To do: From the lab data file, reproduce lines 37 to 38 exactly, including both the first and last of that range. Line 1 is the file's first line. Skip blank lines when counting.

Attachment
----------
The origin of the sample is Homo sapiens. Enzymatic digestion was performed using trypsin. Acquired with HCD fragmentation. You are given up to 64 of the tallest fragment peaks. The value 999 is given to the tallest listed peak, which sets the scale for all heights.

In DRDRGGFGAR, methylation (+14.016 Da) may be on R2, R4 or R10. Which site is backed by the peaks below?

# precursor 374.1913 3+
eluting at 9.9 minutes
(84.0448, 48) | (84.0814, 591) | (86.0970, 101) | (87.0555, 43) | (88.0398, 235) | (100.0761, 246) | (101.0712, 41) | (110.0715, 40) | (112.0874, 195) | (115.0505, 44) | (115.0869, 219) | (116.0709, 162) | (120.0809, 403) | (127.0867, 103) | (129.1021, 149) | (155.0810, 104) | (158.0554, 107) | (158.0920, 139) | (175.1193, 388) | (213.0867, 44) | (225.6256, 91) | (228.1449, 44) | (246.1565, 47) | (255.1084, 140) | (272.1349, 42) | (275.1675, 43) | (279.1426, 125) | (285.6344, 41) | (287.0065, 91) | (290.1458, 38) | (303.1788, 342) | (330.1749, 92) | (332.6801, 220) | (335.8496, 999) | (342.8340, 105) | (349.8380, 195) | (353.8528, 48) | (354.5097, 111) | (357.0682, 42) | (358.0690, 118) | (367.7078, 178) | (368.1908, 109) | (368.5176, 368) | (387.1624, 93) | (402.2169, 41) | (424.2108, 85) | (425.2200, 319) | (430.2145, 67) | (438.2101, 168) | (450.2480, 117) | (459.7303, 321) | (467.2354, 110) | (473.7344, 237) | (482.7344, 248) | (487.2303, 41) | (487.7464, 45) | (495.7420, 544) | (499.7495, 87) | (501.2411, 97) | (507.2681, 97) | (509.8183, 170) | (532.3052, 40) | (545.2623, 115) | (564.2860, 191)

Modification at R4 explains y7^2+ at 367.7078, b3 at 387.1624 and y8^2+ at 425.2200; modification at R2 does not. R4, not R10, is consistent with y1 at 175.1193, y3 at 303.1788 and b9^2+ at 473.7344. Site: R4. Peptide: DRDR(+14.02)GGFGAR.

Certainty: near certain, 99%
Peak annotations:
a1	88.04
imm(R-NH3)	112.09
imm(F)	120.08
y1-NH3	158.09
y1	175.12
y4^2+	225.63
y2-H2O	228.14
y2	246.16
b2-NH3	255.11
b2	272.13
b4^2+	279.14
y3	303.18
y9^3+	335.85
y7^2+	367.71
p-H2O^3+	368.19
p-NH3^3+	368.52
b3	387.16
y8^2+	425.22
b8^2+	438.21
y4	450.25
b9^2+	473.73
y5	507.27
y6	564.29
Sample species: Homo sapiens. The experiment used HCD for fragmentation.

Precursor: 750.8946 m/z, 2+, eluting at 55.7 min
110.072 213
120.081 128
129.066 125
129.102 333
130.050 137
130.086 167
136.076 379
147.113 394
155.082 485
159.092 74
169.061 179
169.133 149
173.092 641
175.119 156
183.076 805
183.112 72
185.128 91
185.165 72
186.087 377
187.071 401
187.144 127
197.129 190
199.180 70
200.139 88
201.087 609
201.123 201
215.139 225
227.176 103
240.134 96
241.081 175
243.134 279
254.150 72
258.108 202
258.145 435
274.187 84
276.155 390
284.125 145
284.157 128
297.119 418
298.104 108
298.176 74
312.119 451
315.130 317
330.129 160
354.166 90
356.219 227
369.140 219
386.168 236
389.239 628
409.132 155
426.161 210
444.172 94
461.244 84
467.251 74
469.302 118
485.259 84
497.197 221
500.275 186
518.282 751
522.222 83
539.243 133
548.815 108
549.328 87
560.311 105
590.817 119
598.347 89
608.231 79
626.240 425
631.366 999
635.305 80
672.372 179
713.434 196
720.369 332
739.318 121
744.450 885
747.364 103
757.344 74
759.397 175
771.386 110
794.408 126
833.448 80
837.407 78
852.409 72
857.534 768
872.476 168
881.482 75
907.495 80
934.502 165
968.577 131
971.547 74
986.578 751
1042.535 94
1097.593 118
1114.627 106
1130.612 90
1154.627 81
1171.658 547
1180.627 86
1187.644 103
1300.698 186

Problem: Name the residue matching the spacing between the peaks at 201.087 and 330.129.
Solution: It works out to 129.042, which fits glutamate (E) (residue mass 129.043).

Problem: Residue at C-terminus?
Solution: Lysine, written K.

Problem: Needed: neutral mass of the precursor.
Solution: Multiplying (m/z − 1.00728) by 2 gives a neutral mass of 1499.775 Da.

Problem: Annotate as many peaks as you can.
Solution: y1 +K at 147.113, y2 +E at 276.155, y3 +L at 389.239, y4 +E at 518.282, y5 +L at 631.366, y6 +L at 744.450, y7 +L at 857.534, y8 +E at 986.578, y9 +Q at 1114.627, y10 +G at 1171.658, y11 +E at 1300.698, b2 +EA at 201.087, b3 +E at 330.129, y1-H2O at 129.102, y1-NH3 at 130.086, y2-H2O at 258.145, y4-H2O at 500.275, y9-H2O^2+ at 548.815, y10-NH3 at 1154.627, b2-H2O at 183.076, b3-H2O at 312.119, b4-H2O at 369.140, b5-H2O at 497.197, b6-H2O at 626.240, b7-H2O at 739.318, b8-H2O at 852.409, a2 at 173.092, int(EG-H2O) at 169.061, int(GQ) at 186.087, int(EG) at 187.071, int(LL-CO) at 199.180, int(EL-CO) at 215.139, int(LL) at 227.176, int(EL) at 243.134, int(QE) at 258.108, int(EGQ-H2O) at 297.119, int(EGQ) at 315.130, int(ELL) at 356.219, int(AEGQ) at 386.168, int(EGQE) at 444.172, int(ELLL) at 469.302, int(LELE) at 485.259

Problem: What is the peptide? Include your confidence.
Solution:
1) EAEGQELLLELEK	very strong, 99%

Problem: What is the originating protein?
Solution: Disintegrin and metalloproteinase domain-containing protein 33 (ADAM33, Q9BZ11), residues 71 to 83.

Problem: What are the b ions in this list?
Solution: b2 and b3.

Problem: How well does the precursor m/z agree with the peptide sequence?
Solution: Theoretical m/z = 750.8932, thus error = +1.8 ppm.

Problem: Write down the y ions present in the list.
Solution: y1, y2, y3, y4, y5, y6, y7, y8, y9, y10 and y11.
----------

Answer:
129.102 333
130.050 137